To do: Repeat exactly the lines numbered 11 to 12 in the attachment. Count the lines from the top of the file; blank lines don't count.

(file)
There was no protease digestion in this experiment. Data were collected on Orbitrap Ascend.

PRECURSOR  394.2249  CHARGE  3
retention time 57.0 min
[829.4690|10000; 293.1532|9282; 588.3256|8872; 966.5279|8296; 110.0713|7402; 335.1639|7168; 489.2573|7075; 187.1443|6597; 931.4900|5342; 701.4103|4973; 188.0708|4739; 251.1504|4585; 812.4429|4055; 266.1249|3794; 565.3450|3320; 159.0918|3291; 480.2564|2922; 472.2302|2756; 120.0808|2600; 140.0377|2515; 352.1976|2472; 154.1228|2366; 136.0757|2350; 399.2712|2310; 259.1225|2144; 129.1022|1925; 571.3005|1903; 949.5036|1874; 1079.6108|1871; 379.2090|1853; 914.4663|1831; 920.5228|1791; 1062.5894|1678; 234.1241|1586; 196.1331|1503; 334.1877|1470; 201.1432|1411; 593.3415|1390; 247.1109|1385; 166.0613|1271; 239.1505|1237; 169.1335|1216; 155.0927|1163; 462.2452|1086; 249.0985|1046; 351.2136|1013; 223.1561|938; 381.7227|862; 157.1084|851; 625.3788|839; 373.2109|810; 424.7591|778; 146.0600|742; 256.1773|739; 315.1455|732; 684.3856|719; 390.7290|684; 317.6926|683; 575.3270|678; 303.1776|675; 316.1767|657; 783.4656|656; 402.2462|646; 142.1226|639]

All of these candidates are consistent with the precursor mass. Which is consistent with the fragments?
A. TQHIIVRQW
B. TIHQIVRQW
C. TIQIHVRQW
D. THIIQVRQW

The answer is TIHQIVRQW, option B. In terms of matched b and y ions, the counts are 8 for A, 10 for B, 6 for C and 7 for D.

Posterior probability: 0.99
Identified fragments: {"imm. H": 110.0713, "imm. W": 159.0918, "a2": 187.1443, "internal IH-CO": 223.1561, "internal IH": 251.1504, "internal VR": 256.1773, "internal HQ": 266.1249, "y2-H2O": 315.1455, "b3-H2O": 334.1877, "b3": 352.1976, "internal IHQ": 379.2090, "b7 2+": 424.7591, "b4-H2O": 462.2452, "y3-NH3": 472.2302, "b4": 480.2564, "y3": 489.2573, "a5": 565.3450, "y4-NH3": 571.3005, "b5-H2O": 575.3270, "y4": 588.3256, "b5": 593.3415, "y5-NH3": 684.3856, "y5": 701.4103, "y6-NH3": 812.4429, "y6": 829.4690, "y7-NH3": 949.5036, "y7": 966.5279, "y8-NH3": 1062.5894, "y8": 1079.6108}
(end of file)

Posterior probability: 0.99
Identified fragments: {"imm. H": 110.0713, "imm. W": 159.0918, "a2": 187.1443, "internal IH-CO": 223.1561, "internal IH": 251.1504, "internal VR": 256.1773, "internal HQ": 266.1249, "y2-H2O": 315.1455, "b3-H2O": 334.1877, "b3": 352.1976, "internal IHQ": 379.2090, "b7 2+": 424.7591, "b4-H2O": 462.2452, "y3-NH3": 472.2302, "b4": 480.2564, "y3": 489.2573, "a5": 565.3450, "y4-NH3": 571.3005, "b5-H2O": 575.3270, "y4": 588.3256, "b5": 593.3415, "y5-NH3": 684.3856, "y5": 701.4103, "y6-NH3": 812.4429, "y6": 829.4690, "y7-NH3": 949.5036, "y7": 966.5279, "y8-NH3": 1062.5894, "y8": 1079.6108}